NAME
Math::Polygon  Class for maintaining polygon data
SYNOPSIS
my $poly = Math::Polygon>new( [1,2], [2,4], [5,7], [1,2] );
print $poly>nrPoints;
my @p = $poly>points;
my ($xmin, $ymin, $xmax, $ymax) = $poly>bbox;
my $area = $poly>area;
my $l = $poly>perimeter;
if($poly>isClockwise) { ... };
my $rot = $poly>startMinXY;
my $center = $poly>centroid;
if($poly>contains($point)) { ... };
my $boxed = $poly>lineClip($xmin, $xmax, $ymin, $ymax);
DESCRIPTION
This class provides an Object Oriented interface around Math::Polygon::Calc, Math::Polygon::Clip, and other. Together, these modules provide basic transformations on 2D polygons in pure perl.
WARNING: these computations may show platform dependent ronding differences. These may also originate from compilation options of the Perl version you installed.
METHODS
Constructors
 $obj>new(%options, [@points], %options)
 Math::Polygon>new(%options, [@points], %options)

You may add %options before and/or after the @points. You may also use the "points" option to set the points. Each point in @points is (a references) to an ARRAY with two elements: an X and a Y coordinate.
When
new()
is called as instance method, it is believed that the new polygon is derived from the callee, and therefore some facts (like clockwise or anticlockwise direction) will get copied unless overruled.Option Default bbox undef clockwise undef points undef
 bbox => [$xmin,$ymin, $xmax,$ymax]

Usually computed from the shape automatically, but can also be overruled. See bbox().
 clockwise => BOOLEAN

Is not specified, it will be computed by the isClockwise() method on demand.
 points => \@points

See points() and nrPoints().
example: creation of new polygon
my $p = Math::Polygon>new([1,0],[1,1],[0,1],[0,0],[1,0]); my @p = ([1,0],[1,1],[0,1],[0,0],[1,0]); my $p = Math::Polygon>new(points => \@p);
Attributes
 $obj>nrPoints()

Returns the number of points,
 $obj>order()

Returns the number of (unique?) points: one less than nrPoints().
 $obj>point( $index, [$index,...] )

Returns the point with the specified $index or INDEXES. In SCALAR context, only the first $index is used.
example:
my $point = $poly>point(2); my ($first, $last) = $poly>point(0, 1);
 $obj>points( [FORMAT] )

In LIST context, the points are returned as list, otherwise as reference to an ARRAY of points.
[1.09] When a FORMAT is given, each coordinate will get processed. This may be useful to hide platform specific rounding errors. FORMAT may be a CODE reference or a
printf()
alike string. See Math::Polygon::Calc::polygon_format().example:
my @points = $poly>points; my $first = $points[0]; my $x0 = $points[0][0]; # == $first>[0] > X my $y0 = $points[0][1]; # == $first>[1] > Y my @points = $poly>points("%.2f");
Geometry
 $obj>area()

Returns the area enclosed by the polygon. The last point of the list must be the same as the first to produce a correct result. The computed result is cached. Function Math::Polygon::Calc::polygon_area().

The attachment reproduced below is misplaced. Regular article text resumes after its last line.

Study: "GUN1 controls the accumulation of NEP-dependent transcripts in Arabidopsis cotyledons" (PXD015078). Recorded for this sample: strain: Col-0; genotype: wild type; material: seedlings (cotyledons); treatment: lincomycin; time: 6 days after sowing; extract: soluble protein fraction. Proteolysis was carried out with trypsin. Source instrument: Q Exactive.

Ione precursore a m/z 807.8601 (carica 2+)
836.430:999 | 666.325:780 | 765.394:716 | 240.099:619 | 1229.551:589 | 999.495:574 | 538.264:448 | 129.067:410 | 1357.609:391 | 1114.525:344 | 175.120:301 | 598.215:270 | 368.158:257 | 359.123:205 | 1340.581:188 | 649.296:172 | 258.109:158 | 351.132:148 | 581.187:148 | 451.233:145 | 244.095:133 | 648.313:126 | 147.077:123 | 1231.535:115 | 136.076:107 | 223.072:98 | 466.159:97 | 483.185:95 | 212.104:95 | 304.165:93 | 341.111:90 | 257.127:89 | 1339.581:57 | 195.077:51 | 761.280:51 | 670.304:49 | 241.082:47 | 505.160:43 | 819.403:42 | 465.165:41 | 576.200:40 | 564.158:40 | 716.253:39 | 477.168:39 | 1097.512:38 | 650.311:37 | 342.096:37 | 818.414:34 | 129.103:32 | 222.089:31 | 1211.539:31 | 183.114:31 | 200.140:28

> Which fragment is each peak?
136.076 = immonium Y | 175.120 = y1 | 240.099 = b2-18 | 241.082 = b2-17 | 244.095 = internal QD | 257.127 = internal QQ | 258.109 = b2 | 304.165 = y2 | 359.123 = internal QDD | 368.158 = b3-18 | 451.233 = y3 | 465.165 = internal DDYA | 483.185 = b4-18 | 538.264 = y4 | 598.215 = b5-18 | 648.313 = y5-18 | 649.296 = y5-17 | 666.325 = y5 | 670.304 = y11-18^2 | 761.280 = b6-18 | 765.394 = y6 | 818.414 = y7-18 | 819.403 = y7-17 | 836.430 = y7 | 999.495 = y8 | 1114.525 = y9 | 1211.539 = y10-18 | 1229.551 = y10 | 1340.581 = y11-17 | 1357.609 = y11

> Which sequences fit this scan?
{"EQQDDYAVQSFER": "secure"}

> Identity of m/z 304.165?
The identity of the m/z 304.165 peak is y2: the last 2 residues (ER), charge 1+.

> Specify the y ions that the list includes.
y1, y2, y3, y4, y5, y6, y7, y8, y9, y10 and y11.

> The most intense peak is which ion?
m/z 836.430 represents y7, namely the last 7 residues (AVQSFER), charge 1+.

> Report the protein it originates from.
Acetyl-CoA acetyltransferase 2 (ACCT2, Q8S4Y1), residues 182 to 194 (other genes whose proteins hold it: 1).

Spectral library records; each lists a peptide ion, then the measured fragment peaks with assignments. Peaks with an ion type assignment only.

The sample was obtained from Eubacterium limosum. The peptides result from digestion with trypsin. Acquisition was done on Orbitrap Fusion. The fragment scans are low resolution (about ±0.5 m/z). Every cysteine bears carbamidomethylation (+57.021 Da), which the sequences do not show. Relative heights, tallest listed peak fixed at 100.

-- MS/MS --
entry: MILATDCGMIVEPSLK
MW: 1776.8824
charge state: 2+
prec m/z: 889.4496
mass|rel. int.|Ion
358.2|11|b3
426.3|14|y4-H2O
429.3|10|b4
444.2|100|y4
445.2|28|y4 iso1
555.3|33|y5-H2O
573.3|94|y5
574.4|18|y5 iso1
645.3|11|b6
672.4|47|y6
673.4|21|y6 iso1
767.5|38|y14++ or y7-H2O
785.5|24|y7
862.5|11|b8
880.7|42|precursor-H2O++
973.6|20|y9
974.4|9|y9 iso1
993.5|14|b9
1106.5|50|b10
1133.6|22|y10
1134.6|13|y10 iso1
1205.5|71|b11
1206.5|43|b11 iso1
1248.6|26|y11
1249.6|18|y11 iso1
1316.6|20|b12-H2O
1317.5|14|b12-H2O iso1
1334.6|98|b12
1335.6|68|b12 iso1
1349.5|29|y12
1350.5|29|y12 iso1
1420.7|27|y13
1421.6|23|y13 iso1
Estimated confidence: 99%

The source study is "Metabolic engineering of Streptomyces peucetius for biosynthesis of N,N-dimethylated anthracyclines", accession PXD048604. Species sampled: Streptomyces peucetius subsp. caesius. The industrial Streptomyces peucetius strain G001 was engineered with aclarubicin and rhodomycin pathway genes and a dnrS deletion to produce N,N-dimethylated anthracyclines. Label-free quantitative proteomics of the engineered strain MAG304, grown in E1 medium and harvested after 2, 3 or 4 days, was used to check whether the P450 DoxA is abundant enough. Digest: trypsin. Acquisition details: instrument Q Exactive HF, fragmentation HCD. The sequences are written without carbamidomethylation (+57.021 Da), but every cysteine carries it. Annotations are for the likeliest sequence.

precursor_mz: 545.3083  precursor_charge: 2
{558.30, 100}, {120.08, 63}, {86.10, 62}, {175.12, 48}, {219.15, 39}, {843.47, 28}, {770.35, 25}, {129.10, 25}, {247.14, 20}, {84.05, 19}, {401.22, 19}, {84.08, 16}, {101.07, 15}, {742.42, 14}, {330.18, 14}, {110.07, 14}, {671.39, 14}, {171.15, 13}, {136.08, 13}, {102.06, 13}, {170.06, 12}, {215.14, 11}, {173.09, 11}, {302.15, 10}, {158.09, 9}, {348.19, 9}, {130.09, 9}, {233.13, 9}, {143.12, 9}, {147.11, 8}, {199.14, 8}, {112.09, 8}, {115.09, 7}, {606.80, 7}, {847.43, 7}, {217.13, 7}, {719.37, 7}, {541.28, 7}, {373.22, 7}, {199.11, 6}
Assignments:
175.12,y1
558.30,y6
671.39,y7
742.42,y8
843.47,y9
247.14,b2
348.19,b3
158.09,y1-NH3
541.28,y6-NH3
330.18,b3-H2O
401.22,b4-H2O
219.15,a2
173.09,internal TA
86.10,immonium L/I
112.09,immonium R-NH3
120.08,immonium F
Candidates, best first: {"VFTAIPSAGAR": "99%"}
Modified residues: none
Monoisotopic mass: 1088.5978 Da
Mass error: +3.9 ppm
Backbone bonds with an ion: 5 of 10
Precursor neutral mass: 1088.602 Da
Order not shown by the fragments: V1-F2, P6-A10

example:
my $area = $poly>area; print "$area $poly_units ^2\n";
 $obj>bbox()

Returns a list with four elements: (xmin, ymin, xmax, ymax), which describe the bounding box of the polygon (all points of the polygon are inside that area). The computation is expensive, and therefore, the results are cached. Function Math::Polygon::Calc::polygon_bbox().
example:
my ($xmin, $ymin, $xmax, $ymax) = $poly>bbox;
 $obj>beautify(%options)

Returns a new, beautified version of this polygon. Function Math::Polygon::Calc::polygon_beautify().
Polygons, certainly after some computations, can have a lot of horrible artifacts: points which are double, spikes, etc. This functions provided by this module beautify them. A new polygon is returned.
Option Default remove_spikes <false>
 $obj>centroid()

Returns the centroid location of the polygon. The last point of the list must be the same as the first to produce a correct result. The computed result is cached. Function Math::Polygon::Calc::polygon_centroid().
example:
my $center = $poly>centroid; my ($cx, $cy) = @$center;
 $obj>clockwise()

Make sure the points are in clockwise order.
example:
$poly>clockwise;
 $obj>contains($point)

Returns a truth value indicating whether the point is inside the polygon or not. On the edge is inside.
 $obj>counterClockwise()

Make sure the points are in counterclockwise order.
example:
$poly>counterClockwise
 $obj>distance($point)

[1.05] Returns the distance of the point to the closest point on the border of the polygon, zero if the point is on an edge.
 $obj>equal( <$other  \@points,[$tolerance]>  $points )

Compare two polygons, on the level of points. When the polygons are the same but rotated, this will return false. See same(). Function Math::Polygon::Calc::polygon_equal().
example:
if($poly>equal($other_poly, 0.1)) ... if($poly>equal(\@points, 0.1)) ... if($poly>equal(@points)) ...
 $obj>isClockwise()

The points are (in majority) orded in the direction of the hands of the clock. This calculation is quite expensive (same effort as calculating the area of the polygon), and the result is therefore cached.
example:
if($poly>isClockwise) ...
 $obj>isClosed()